Holmes society more than just elementary

Thriving literary group sponsors an essay contest and will appear at Howard libraries

March 19, 2006|By CASSANDRA A. FORTIN | CASSANDRA A. FORTIN,SPECIAL TO THE SUN

When Paul Churchill started reading Sherlock Holmes stories in the 1970s, he decided that he wanted to start a literary society, but his decision was put on hold for about a dozen years because his wife became ill.

She died in 1989, and shortly thereafter he took a trip to London, where he met Jeremy Brett, an actor who portrayed Holmes on a PBS series, as well as Edward Hardwicke, who played Holmes' companion John H. Watson.

He learned all sorts of things about the characters and left England with the idea of a group dancing in his head.

Upon his return, Churchill, 60, a semiretired Latin teacher at Centennial High School, joined forces with two other diehard Holmes fans to start Watson's Tin Box Sherlock Holmes Literary Society.

"I feel like a midwife," said Churchill, who lives in Eldersburg. "I helped get it started, but then it took on a life of its own."

Since its inception, the group has more than doubled its membership, is sponsoring an essay contest and will appear at several branches of the Howard County Public Library throughout the summer.

The society is one of hundreds across the nation and its members include educators, authors, health care professionals, business people and retirees from Maryland, Virginia, Pennsylvania and Washington. The group focuses on Sir Arthur Conan Doyle's Sherlock Holmes stories.

They meet monthly at the Rocky Run restaurant, just off Dobbin Road in Columbia.

At the meetings, the group discusses a story and a member will typically present a scholarly paper. Churchill has an evidence box for all 60 of the Holmes stories that he brings to the meetings.

When he first started the group, Churchill compiled a list of several hundred obscure Holmes-related items that he wanted to acquire, such as a Rudge-Whitworth oilcan, a Calabash pipe, a deerstalker hat and a Remington typewriter from the 1890s.

Over time, he found all the items on the list. As he obtained them through online auctions and other private sources, he amassed evidence boxes that include weapons, artifacts, telegrams, notes and certificates from the stories.

He also acquired some unusual pieces, such as a dark lantern.

"A dark lantern is the precursor to the flashlight," Churchill said. "It was lit with whale oil and then closed so the light didn't flash through it."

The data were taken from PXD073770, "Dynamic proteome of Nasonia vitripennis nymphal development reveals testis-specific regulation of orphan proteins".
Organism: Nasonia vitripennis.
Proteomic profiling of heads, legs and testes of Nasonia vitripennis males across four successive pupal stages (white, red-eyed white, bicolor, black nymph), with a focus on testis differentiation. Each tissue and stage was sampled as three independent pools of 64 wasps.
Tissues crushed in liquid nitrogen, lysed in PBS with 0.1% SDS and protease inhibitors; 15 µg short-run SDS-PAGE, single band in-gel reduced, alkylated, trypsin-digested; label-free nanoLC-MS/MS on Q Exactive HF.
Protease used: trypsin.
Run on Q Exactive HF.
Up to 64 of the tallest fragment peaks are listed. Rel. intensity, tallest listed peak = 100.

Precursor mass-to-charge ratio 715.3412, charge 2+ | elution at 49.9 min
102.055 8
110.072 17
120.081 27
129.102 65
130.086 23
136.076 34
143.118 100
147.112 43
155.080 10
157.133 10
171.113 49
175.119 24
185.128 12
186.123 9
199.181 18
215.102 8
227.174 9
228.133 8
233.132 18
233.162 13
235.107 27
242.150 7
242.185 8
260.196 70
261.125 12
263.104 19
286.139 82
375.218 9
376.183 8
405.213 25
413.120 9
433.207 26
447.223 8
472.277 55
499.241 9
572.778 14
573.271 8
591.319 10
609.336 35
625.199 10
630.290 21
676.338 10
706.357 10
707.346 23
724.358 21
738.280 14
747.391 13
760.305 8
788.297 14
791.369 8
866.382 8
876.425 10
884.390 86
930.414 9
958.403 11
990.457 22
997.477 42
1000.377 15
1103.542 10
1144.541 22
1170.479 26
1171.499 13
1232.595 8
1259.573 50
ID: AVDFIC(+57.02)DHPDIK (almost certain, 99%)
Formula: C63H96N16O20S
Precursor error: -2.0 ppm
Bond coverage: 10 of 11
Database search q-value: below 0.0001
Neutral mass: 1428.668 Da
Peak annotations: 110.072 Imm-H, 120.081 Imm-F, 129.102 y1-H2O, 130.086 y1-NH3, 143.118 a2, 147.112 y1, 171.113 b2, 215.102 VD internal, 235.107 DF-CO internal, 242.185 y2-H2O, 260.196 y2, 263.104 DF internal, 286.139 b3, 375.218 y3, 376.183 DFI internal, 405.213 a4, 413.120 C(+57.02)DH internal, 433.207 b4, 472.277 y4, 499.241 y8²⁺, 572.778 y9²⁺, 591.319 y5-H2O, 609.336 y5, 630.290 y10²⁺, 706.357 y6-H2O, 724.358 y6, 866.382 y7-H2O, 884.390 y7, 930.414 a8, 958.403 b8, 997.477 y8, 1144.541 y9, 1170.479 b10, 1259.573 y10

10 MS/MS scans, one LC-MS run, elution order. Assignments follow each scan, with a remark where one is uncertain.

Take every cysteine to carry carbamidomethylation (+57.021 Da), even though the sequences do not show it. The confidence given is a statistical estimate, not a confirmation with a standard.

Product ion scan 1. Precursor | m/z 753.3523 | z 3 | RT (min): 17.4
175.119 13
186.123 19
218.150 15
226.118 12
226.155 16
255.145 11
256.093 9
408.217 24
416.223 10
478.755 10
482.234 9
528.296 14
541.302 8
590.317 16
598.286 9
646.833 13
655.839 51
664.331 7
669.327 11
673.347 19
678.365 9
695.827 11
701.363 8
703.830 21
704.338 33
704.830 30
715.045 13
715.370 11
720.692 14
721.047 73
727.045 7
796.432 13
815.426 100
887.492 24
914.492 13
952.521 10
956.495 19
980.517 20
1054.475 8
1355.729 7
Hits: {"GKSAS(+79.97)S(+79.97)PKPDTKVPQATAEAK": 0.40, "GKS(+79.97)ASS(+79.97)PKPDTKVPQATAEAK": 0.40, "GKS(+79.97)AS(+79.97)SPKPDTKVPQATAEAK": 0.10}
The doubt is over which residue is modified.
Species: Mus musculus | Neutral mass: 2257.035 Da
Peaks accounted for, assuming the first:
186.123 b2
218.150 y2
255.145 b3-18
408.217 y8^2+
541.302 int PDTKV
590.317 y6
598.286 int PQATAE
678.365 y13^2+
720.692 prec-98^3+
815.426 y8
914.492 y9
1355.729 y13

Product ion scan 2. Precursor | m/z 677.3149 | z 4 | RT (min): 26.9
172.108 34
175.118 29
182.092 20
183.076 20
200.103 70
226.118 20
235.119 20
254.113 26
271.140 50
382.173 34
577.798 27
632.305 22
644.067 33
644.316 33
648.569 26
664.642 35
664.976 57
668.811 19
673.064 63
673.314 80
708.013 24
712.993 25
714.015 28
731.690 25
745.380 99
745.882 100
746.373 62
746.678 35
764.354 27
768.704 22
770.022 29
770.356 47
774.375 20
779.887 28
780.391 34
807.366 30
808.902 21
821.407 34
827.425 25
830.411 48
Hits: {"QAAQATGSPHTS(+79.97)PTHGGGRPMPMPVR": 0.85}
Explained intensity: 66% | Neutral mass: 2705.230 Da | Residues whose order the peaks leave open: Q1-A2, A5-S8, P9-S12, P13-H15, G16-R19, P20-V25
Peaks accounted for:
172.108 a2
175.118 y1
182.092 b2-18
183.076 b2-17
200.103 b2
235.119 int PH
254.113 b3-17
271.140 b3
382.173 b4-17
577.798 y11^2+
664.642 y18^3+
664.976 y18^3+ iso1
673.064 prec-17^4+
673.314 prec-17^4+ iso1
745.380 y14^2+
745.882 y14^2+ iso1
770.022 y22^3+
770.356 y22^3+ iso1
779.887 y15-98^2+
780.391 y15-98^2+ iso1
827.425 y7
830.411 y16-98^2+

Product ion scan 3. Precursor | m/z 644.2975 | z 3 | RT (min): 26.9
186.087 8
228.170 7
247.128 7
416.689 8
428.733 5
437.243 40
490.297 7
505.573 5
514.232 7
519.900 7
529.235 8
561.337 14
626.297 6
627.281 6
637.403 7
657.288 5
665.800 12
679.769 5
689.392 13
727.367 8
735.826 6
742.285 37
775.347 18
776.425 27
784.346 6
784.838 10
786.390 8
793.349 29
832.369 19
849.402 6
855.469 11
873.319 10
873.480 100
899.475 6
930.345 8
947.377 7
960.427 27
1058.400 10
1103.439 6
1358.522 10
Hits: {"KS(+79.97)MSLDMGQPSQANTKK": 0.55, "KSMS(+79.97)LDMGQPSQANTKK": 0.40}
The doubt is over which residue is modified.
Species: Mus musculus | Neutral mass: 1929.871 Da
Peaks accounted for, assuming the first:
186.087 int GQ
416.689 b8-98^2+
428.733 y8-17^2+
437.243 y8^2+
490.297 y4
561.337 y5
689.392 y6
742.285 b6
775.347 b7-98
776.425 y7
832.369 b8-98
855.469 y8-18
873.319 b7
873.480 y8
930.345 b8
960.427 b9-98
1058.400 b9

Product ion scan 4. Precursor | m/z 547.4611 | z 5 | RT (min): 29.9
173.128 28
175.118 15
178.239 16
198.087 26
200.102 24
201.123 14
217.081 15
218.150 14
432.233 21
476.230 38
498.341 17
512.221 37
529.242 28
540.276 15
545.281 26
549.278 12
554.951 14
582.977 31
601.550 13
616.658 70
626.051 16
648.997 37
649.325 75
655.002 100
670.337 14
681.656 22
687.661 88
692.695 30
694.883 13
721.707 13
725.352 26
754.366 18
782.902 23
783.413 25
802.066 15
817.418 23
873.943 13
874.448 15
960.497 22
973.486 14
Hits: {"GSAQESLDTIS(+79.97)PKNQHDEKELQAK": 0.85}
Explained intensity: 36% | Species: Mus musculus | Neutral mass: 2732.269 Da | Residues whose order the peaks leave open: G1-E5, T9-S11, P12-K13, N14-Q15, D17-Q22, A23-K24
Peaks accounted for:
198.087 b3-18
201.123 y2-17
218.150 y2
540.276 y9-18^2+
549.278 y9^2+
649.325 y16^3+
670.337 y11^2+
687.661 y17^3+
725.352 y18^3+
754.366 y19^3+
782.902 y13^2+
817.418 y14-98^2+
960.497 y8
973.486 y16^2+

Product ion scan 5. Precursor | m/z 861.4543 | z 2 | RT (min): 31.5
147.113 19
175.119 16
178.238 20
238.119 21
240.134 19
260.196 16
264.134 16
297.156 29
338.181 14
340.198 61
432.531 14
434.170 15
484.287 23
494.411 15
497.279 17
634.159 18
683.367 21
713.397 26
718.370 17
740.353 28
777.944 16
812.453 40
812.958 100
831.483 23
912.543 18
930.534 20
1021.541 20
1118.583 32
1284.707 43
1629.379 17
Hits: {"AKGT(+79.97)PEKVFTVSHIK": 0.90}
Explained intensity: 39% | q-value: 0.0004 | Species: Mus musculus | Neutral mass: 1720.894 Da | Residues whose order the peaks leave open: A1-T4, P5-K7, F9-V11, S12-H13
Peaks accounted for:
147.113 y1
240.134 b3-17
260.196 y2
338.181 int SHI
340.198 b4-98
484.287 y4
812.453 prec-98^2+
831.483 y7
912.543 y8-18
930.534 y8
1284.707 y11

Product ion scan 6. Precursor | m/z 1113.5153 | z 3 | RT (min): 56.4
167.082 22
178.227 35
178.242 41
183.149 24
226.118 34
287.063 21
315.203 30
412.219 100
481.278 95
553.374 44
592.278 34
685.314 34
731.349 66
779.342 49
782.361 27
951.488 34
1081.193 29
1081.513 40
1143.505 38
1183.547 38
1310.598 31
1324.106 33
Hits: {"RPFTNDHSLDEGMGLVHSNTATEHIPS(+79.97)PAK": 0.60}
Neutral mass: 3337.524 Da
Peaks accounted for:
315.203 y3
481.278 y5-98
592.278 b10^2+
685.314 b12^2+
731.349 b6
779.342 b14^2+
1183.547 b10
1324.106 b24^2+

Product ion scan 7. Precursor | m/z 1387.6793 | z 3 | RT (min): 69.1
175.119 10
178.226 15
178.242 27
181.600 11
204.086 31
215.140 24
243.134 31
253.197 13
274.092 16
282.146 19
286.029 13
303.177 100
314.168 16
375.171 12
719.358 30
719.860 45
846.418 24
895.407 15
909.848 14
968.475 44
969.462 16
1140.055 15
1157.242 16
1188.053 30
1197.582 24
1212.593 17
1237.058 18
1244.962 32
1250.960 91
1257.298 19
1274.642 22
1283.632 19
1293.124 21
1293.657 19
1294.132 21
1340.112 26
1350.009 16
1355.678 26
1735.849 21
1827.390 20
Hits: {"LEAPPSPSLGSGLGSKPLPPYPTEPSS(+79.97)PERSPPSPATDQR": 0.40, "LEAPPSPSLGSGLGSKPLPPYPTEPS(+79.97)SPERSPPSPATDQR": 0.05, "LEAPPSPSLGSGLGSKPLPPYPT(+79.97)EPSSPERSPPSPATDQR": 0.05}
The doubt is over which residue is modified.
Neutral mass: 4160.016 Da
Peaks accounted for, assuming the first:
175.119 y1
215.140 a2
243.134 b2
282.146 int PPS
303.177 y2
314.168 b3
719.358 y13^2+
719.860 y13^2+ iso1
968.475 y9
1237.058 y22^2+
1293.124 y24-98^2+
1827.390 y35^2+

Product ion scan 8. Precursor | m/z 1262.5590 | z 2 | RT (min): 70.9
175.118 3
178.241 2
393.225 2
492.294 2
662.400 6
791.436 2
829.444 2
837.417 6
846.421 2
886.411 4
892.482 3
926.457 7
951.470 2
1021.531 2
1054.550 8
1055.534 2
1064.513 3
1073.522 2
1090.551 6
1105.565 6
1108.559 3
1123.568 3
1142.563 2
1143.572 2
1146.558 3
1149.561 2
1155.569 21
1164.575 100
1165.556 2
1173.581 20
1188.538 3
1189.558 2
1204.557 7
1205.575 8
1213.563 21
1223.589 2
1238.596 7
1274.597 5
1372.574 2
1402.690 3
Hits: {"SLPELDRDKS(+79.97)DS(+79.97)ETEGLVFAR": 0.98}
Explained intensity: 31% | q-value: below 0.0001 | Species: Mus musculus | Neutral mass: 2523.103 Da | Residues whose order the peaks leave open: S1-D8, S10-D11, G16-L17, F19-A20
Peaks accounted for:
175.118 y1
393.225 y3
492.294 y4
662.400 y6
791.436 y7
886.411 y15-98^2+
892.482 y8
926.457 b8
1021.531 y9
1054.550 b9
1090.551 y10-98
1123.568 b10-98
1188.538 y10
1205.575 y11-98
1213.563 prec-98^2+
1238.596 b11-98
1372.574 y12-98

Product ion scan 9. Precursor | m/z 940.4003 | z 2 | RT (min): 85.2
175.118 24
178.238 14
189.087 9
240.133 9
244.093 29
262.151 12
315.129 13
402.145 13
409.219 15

What he couldn't find, he created.

"I learned to forge items when they weren't available for purchase," Churchill said.

"They weren't designed to deceive; they were made to delight."

Churchill was recently invited to join the Baker Street Irregulars, a group based in New York with members from all over the world.

"You don't just join this group; it just happens," Churchill said. "It's a great honor to be a part of the group."

There are other members of the local group in the Baker Street Irregulars, as well, but John Sherwood, 55, of West Grove, Pa., is still waiting for his chance. He said joining the local group has been enough to whet his appetite for Holmes.

Sherwood portrays Holmes at library and group functions and has made a name for himself at the Victorian Villa Inn in Union City, Mich. He began portraying Holmes there in 1987, but his work is known nationwide.

He'll return to Michigan for some mystery dinner performances later this month, and then he'll take his act on the road locally, portraying Holmes at several of the Howard library performances.

The public library is planning a program called "Solving Mysteries," and fellow Holmes society member Jacquelynn Morris, an employee in the library's purchasing department, said Sherwood will be a perfect addition to the program.

"He's just wonderful in the part, and we think he will really be well-received by the children who participate," Morris said.

Sherwood said that although he's donating his time to the program, he gives the same show for everyone.

"I bring with me several items that Holmes may have carried with him, such as a pocket knife, a fake revolver and a snuff box," Sherwood said.

Sherwood said his main purpose for impersonating Holmes is to educate people about the character he believes is misinterpreted.

For example, Sherwood explained that Holmes was known as having a bad attitude about women. He was once quoted as saying, "Women should never be trusted," Sherwood said.

"He wasn't trying to say women can't be trusted; he was trying to say that just because someone is a woman is no reason not to suspect them of wrongdoing."

In addition to the personal appearances, the local group is sponsoring an essay contest for the second year in a row. The program is open to seventh-graders attending public, private or home schools.

Each student is asked to read the story "The Adventures of the Speckled Band" and write a five-paragraph analytical paper. Essays are due May 5, and prizes will be awarded.

"We all enjoy this group," Morris said. "Whether we are building interest for Arthur Conan Doyle's work or just playing the game, we always have a good time. I think the reason that John is so popular is that he speaks of Sherlock Holmes as a living person and actually becomes him when he performs. And that's the goofiness of the Sherlock Holmes societies around the world."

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